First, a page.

Goodbye, Blue Monday!
Due to some screwy html loopback error, I’m unable to embed images in the usual manner for the moment – so, for a few days, this is (I’m afraid) going to look a bit different.
Here is one of the best descriptions of the oncoming fiscal train wreck that I’ve seen in a while: Stanley Druckenmiller: How Washington Really Redistributes Income. And no, it’s not what you think; this redistribution is between generations, as I’ve been saying for years. Excerpt:
Stan Druckenmiller makes an unlikely class warrior. He’s a member of the 1%—make that the 0.001%—one of the most successful money managers of all time, and 60 years old to boot. But lately he has been touring college campuses promoting a message of income redistribution you don’t hear out of Washington. It’s how federal entitlements like Medicare and Social Security are letting Mr. Druckenmiller’s generation rip off all those doting Barack Obama voters in Generation X, Y and Z.
“I have been shocked at the reception. I had planned to only visit Bowdoin, ” his alma mater in Maine, he says. But he has since been invited to multiple campuses, and even the kids at Stanford and Berkeley have welcomed his theme of generational theft. Harlem Children’s Zone President Geoffrey Canada and former Federal Reserve Governor Kevin Warsh have joined him at stops along the tour.
What is most striking – and in line with another thing I’ve been saying for years – is one of Druckenmiller’s recommendations for growing our way out of this mess:
Ah, but what about the destructive double taxation on corporate income? The Druckenmiller plan is to raise tax rates on investors while at the same time cutting the corporate tax rate to zero.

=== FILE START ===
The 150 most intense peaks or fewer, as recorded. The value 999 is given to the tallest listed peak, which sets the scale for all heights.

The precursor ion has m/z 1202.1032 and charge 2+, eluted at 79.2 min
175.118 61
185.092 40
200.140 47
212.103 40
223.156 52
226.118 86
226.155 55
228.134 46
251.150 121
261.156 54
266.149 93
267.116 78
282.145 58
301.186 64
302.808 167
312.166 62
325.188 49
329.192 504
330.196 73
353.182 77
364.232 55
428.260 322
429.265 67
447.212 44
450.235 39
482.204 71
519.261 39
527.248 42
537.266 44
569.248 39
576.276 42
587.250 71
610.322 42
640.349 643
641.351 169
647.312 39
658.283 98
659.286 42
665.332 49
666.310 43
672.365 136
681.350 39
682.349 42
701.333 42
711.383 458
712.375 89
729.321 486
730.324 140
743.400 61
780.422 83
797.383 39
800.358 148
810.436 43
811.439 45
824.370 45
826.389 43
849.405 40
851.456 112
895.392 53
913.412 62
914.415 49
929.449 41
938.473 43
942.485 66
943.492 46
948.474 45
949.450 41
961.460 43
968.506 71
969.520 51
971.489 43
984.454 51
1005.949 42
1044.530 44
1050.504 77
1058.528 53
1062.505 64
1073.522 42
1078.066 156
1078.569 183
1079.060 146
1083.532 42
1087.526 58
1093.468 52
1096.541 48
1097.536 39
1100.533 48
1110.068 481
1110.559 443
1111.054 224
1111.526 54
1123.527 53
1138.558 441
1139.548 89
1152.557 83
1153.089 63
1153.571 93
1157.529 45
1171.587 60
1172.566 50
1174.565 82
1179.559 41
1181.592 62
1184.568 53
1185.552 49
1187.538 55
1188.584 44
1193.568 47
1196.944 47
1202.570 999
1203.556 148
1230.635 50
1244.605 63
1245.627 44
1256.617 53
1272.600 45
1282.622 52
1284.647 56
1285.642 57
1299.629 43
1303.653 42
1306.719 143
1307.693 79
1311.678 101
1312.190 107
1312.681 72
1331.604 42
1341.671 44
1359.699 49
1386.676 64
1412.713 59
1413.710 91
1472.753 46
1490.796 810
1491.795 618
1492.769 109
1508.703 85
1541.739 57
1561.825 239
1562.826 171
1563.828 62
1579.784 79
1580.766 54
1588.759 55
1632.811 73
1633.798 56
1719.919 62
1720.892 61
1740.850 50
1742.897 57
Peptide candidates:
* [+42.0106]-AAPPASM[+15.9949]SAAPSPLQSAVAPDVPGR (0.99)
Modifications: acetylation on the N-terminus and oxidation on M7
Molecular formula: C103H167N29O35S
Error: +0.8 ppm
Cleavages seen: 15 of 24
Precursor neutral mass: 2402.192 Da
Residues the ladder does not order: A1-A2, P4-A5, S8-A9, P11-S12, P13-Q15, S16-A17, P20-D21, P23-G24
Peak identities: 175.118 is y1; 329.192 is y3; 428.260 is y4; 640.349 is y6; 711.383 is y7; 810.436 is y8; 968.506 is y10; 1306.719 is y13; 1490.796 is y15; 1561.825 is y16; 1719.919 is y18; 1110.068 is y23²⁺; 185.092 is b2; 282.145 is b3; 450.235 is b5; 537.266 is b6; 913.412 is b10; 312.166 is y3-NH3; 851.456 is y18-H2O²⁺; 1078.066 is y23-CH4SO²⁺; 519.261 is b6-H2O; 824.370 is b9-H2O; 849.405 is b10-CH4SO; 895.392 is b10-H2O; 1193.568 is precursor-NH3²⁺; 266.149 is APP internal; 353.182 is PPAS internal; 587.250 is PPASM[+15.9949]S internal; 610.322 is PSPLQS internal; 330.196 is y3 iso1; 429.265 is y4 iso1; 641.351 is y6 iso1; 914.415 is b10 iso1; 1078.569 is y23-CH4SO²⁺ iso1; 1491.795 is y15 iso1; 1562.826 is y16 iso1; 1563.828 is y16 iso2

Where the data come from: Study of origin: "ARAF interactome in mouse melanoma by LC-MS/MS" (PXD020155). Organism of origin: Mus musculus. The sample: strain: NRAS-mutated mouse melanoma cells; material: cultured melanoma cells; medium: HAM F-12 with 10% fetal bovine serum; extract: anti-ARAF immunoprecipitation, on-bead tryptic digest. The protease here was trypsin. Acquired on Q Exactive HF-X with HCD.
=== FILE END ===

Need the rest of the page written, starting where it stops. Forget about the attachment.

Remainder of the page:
“Who owns corporations? Shareholders. But who makes the decisions at corporations? The guys running the companies. So if you tax the shareholder at ordinary income [rates] but you tax the economic actors at zero,” he explains, “you get the actual economic actors incented to hire people, to do capital spending. It’s not the coupon clippers that are making those decisions. It’s the people at the operating level.”
As an added bonus, wiping out the corporate tax eliminates myriad opportunities for crony capitalism and corporate welfare. “How do the lobbying groups and the special interests work in Washington? Through the tax code. There’s no more building plants in Puerto Rico or Ireland and double-leasebacks and all this stuff. If you take corporate tax rates to zero, that’s gone. But in terms of the fairness argument, you are taxing the shareholder. So you eliminate double taxation. To me it could be very, very good for growth, which is a huge part of the solution to the debt problem long-term. You can’t do it without growth.”
I have a hard time agreeing with raising taxes on capital gains and investments, as that’s another restriction on growth. But as a tradeoff to eliminating the punitive and insane corporate income tax? It might be worth doing.
That’s an idea that will require some thought.